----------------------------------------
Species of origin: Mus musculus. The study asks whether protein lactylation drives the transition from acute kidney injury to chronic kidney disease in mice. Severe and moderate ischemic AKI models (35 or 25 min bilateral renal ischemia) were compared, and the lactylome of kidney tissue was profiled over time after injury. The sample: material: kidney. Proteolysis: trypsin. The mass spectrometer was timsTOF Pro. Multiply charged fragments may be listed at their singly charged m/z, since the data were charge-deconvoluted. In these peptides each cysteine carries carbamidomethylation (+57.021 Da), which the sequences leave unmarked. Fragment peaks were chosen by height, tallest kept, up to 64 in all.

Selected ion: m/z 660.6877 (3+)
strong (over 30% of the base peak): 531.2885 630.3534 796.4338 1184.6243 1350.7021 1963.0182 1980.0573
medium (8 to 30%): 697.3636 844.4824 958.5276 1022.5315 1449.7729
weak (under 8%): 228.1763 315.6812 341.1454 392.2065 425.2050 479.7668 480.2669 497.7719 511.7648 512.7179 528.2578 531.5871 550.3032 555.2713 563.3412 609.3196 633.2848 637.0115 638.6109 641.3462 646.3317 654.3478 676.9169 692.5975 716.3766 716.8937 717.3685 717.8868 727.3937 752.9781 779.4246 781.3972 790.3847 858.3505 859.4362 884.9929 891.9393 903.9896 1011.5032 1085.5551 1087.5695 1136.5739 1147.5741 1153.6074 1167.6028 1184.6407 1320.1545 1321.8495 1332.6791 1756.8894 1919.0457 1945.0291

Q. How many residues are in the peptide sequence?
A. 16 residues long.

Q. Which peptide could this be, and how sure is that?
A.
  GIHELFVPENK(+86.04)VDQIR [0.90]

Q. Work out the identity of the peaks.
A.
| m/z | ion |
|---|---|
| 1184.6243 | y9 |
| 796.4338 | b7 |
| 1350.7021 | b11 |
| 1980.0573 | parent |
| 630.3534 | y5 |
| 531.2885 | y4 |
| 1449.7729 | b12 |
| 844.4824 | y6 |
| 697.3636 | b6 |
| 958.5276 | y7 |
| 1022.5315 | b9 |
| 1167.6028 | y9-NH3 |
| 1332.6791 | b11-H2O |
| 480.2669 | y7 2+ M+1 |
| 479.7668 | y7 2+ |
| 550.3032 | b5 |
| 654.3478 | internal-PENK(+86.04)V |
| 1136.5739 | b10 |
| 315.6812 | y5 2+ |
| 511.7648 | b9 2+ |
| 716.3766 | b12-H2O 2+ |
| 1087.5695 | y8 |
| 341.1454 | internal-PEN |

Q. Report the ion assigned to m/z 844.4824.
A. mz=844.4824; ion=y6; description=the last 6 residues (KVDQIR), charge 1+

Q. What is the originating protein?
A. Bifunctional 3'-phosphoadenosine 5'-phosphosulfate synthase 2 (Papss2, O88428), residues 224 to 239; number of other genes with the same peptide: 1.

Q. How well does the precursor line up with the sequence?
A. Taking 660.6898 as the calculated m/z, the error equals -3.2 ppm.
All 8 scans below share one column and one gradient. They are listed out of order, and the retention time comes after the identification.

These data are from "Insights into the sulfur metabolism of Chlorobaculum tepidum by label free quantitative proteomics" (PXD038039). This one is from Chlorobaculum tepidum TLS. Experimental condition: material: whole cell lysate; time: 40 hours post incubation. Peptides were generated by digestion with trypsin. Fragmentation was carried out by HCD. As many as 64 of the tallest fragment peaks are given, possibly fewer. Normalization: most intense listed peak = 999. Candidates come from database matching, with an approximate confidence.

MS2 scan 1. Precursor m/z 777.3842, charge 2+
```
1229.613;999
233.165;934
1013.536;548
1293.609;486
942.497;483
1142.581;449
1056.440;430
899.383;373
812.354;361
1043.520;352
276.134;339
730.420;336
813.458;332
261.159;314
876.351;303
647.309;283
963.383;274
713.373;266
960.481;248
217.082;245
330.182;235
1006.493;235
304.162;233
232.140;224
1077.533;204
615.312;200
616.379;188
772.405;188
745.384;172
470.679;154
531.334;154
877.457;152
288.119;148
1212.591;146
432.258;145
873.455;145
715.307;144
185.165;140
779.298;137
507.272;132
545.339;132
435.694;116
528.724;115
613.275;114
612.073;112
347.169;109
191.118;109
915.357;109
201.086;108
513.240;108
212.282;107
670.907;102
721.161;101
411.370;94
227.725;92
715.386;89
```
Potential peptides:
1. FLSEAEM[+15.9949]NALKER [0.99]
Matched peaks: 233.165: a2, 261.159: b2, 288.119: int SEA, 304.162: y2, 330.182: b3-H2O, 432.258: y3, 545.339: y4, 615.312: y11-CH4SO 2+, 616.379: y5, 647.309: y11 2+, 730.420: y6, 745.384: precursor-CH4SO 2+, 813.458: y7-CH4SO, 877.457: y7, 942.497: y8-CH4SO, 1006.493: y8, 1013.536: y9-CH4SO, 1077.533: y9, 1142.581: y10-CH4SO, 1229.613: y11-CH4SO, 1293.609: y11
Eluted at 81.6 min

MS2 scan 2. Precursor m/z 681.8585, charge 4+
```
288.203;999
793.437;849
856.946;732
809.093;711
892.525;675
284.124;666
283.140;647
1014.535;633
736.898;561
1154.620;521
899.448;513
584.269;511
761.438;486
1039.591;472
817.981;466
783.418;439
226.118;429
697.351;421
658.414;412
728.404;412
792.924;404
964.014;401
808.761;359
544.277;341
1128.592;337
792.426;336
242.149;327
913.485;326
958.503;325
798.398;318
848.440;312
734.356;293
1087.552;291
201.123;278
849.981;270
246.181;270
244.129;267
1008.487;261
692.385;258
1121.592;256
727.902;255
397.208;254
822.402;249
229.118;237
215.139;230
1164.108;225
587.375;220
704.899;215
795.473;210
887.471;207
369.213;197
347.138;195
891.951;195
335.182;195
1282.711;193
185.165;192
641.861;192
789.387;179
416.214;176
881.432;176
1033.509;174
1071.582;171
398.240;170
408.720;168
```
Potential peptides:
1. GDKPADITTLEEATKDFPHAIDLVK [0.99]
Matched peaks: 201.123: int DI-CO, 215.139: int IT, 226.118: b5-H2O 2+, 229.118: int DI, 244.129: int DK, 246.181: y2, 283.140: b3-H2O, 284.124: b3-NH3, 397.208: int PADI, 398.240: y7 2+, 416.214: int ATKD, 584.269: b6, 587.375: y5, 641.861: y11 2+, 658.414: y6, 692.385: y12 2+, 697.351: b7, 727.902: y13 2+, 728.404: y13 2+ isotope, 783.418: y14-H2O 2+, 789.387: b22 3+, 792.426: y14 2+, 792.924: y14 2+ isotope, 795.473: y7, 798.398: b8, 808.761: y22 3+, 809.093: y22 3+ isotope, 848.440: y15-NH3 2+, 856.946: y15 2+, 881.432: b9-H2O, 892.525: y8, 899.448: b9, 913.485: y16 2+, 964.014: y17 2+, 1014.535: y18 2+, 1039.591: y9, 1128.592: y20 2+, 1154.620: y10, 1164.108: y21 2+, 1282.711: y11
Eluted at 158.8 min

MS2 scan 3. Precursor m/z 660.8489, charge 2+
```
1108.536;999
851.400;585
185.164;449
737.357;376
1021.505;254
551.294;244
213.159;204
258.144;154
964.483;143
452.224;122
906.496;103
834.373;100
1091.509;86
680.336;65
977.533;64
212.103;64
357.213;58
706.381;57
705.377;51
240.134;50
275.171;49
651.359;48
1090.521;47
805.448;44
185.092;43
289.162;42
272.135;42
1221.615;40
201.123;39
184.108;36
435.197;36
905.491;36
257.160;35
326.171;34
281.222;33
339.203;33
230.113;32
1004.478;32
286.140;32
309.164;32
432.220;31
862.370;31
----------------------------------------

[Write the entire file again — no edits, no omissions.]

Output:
Species of origin: Mus musculus. The study asks whether protein lactylation drives the transition from acute kidney injury to chronic kidney disease in mice. Severe and moderate ischemic AKI models (35 or 25 min bilateral renal ischemia) were compared, and the lactylome of kidney tissue was profiled over time after injury. The sample: material: kidney. Proteolysis: trypsin. The mass spectrometer was timsTOF Pro. Multiply charged fragments may be listed at their singly charged m/z, since the data were charge-deconvoluted. In these peptides each cysteine carries carbamidomethylation (+57.021 Da), which the sequences leave unmarked. Fragment peaks were chosen by height, tallest kept, up to 64 in all.

Selected ion: m/z 660.6877 (3+)
strong (over 30% of the base peak): 531.2885 630.3534 796.4338 1184.6243 1350.7021 1963.0182 1980.0573
medium (8 to 30%): 697.3636 844.4824 958.5276 1022.5315 1449.7729
weak (under 8%): 228.1763 315.6812 341.1454 392.2065 425.2050 479.7668 480.2669 497.7719 511.7648 512.7179 528.2578 531.5871 550.3032 555.2713 563.3412 609.3196 633.2848 637.0115 638.6109 641.3462 646.3317 654.3478 676.9169 692.5975 716.3766 716.8937 717.3685 717.8868 727.3937 752.9781 779.4246 781.3972 790.3847 858.3505 859.4362 884.9929 891.9393 903.9896 1011.5032 1085.5551 1087.5695 1136.5739 1147.5741 1153.6074 1167.6028 1184.6407 1320.1545 1321.8495 1332.6791 1756.8894 1919.0457 1945.0291

Q. How many residues are in the peptide sequence?
A. 16 residues long.

Q. Which peptide could this be, and how sure is that?
A.
  GIHELFVPENK(+86.04)VDQIR [0.90]

Q. Work out the identity of the peaks.
A.
| m/z | ion |
|---|---|
| 1184.6243 | y9 |
| 796.4338 | b7 |
| 1350.7021 | b11 |
| 1980.0573 | parent |
| 630.3534 | y5 |
| 531.2885 | y4 |
| 1449.7729 | b12 |
| 844.4824 | y6 |
| 697.3636 | b6 |
| 958.5276 | y7 |
| 1022.5315 | b9 |
| 1167.6028 | y9-NH3 |
| 1332.6791 | b11-H2O |
| 480.2669 | y7 2+ M+1 |
| 479.7668 | y7 2+ |
| 550.3032 | b5 |
| 654.3478 | internal-PENK(+86.04)V |
| 1136.5739 | b10 |
| 315.6812 | y5 2+ |
| 511.7648 | b9 2+ |
| 716.3766 | b12-H2O 2+ |
| 1087.5695 | y8 |
| 341.1454 | internal-PEN |

Q. Report the ion assigned to m/z 844.4824.
A. mz=844.4824; ion=y6; description=the last 6 residues (KVDQIR), charge 1+

Q. What is the originating protein?
A. Bifunctional 3'-phosphoadenosine 5'-phosphosulfate synthase 2 (Papss2, O88428), residues 224 to 239; number of other genes with the same peptide: 1.

Q. How well does the precursor line up with the sequence?
A. Taking 660.6898 as the calculated m/z, the error equals -3.2 ppm.
All 8 scans below share one column and one gradient. They are listed out of order, and the retention time comes after the identification.

These data are from "Insights into the sulfur metabolism of Chlorobaculum tepidum by label free quantitative proteomics" (PXD038039). This one is from Chlorobaculum tepidum TLS. Experimental condition: material: whole cell lysate; time: 40 hours post incubation. Peptides were generated by digestion with trypsin. Fragmentation was carried out by HCD. As many as 64 of the tallest fragment peaks are given, possibly fewer. Normalization: most intense listed peak = 999. Candidates come from database matching, with an approximate confidence.

MS2 scan 1. Precursor m/z 777.3842, charge 2+
```
1229.613;999
233.165;934
1013.536;548
1293.609;486
942.497;483
1142.581;449
1056.440;430
899.383;373
812.354;361
1043.520;352
276.134;339
730.420;336
813.458;332
261.159;314
876.351;303
647.309;283
963.383;274
713.373;266
960.481;248
217.082;245
330.182;235
1006.493;235
304.162;233
232.140;224
1077.533;204
615.312;200
616.379;188
772.405;188
745.384;172
470.679;154
531.334;154
877.457;152
288.119;148
1212.591;146
432.258;145
873.455;145
715.307;144
185.165;140
779.298;137
507.272;132
545.339;132
435.694;116
528.724;115
613.275;114
612.073;112
347.169;109
191.118;109
915.357;109
201.086;108
513.240;108
212.282;107
670.907;102
721.161;101
411.370;94
227.725;92
715.386;89
```
Potential peptides:
1. FLSEAEM[+15.9949]NALKER [0.99]
Matched peaks: 233.165: a2, 261.159: b2, 288.119: int SEA, 304.162: y2, 330.182: b3-H2O, 432.258: y3, 545.339: y4, 615.312: y11-CH4SO 2+, 616.379: y5, 647.309: y11 2+, 730.420: y6, 745.384: precursor-CH4SO 2+, 813.458: y7-CH4SO, 877.457: y7, 942.497: y8-CH4SO, 1006.493: y8, 1013.536: y9-CH4SO, 1077.533: y9, 1142.581: y10-CH4SO, 1229.613: y11-CH4SO, 1293.609: y11
Eluted at 81.6 min

MS2 scan 2. Precursor m/z 681.8585, charge 4+
```
288.203;999
793.437;849
856.946;732
809.093;711
892.525;675
284.124;666
283.140;647
1014.535;633
736.898;561
1154.620;521
899.448;513
584.269;511
761.438;486
1039.591;472
817.981;466
783.418;439
226.118;429
697.351;421
658.414;412
728.404;412
792.924;404
964.014;401
808.761;359
544.277;341
1128.592;337
792.426;336
242.149;327
913.485;326
958.503;325
798.398;318
848.440;312
734.356;293
1087.552;291
201.123;278
849.981;270
246.181;270
244.129;267
1008.487;261
692.385;258
1121.592;256
727.902;255
397.208;254
822.402;249
229.118;237
215.139;230
1164.108;225
587.375;220
704.899;215
795.473;210
887.471;207
369.213;197
347.138;195
891.951;195
335.182;195
1282.711;193
185.165;192
641.861;192
789.387;179
416.214;176
881.432;176
1033.509;174
1071.582;171
398.240;170
408.720;168
```
Potential peptides:
1. GDKPADITTLEEATKDFPHAIDLVK [0.99]
Matched peaks: 201.123: int DI-CO, 215.139: int IT, 226.118: b5-H2O 2+, 229.118: int DI, 244.129: int DK, 246.181: y2, 283.140: b3-H2O, 284.124: b3-NH3, 397.208: int PADI, 398.240: y7 2+, 416.214: int ATKD, 584.269: b6, 587.375: y5, 641.861: y11 2+, 658.414: y6, 692.385: y12 2+, 697.351: b7, 727.902: y13 2+, 728.404: y13 2+ isotope, 783.418: y14-H2O 2+, 789.387: b22 3+, 792.426: y14 2+, 792.924: y14 2+ isotope, 795.473: y7, 798.398: b8, 808.761: y22 3+, 809.093: y22 3+ isotope, 848.440: y15-NH3 2+, 856.946: y15 2+, 881.432: b9-H2O, 892.525: y8, 899.448: b9, 913.485: y16 2+, 964.014: y17 2+, 1014.535: y18 2+, 1039.591: y9, 1128.592: y20 2+, 1154.620: y10, 1164.108: y21 2+, 1282.711: y11
Eluted at 158.8 min

MS2 scan 3. Precursor m/z 660.8489, charge 2+
```
1108.536;999
851.400;585
185.164;449
737.357;376
1021.505;254
551.294;244
213.159;204
258.144;154
964.483;143
452.224;122
906.496;103
834.373;100
1091.509;86
680.336;65
977.533;64
212.103;64
357.213;58
706.381;57
705.377;51
240.134;50
275.171;49
651.359;48
1090.521;47
805.448;44
185.092;43
289.162;42
272.135;42
1221.615;40
201.123;39
184.108;36
435.197;36
905.491;36
257.160;35
326.171;34
281.222;33
339.203;33
230.113;32
1004.478;32
286.140;32
309.164;32
432.220;31
862.370;31